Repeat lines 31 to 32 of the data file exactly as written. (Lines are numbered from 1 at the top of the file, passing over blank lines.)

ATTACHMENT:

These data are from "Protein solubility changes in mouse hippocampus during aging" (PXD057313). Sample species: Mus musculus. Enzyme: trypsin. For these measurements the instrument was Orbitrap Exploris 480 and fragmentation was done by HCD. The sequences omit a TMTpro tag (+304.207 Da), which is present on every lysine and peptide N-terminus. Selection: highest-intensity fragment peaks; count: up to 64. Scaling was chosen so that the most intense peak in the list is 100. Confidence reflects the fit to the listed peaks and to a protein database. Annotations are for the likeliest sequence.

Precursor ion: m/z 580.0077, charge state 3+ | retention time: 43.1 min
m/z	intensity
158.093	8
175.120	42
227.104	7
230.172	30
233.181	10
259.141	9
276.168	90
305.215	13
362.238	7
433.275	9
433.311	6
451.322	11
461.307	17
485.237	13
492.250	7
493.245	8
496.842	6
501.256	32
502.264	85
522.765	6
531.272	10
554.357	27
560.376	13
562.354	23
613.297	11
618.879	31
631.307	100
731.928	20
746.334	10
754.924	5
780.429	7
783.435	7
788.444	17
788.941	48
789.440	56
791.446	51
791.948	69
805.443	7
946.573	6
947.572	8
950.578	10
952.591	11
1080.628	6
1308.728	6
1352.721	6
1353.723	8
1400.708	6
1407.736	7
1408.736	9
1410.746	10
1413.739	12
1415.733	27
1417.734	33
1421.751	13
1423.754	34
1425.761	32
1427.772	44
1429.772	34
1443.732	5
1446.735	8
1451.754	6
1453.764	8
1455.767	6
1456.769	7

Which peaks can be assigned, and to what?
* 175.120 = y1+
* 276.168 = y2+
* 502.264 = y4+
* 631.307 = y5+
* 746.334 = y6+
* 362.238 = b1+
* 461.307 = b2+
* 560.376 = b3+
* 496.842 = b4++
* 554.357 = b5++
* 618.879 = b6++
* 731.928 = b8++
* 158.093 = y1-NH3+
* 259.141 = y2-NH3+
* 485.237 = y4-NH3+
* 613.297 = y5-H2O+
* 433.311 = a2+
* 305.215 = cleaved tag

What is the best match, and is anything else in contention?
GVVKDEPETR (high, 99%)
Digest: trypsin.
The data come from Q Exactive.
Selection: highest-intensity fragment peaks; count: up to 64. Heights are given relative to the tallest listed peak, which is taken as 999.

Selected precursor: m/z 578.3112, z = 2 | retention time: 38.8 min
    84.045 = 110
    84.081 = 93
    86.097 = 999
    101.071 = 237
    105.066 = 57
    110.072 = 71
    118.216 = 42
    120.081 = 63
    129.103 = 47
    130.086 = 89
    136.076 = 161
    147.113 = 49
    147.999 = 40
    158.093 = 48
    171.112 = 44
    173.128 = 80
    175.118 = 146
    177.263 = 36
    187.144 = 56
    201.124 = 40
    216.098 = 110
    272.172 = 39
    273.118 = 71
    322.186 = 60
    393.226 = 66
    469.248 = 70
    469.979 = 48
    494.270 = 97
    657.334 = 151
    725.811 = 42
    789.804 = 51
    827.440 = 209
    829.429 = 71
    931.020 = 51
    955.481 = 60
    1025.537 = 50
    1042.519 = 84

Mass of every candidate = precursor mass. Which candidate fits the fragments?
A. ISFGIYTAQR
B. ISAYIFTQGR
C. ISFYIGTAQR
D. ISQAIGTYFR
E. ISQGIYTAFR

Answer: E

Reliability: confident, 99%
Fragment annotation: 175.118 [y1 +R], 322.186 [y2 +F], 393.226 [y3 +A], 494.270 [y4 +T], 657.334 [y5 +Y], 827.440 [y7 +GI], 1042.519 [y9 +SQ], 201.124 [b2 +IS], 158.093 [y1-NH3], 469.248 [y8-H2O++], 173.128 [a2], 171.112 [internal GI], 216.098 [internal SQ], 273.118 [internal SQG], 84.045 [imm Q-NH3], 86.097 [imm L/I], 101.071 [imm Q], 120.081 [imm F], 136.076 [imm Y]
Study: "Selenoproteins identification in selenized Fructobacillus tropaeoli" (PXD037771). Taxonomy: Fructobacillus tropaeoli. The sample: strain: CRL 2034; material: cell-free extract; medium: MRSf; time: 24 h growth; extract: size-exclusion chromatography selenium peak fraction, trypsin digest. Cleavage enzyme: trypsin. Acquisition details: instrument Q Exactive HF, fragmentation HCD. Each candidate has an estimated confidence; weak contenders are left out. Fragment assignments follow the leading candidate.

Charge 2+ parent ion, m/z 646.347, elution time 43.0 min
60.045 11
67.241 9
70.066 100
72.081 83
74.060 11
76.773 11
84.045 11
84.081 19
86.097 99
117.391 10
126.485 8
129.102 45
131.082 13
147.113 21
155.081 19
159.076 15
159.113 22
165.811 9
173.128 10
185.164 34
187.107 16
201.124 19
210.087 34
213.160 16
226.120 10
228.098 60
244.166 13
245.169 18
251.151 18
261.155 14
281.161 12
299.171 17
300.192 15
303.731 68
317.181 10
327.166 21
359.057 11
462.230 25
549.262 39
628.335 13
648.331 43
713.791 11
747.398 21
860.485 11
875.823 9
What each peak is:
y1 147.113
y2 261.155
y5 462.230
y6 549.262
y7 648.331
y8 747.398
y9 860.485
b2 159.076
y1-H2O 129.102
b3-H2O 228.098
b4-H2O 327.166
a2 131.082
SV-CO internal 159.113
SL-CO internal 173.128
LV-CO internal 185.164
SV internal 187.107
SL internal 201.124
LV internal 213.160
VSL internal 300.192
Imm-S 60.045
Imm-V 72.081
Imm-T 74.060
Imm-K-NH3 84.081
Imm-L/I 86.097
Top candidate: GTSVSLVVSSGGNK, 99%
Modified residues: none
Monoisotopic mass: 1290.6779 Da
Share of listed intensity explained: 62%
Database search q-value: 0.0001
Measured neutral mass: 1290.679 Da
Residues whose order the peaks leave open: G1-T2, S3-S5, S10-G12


731.928	20
746.334	10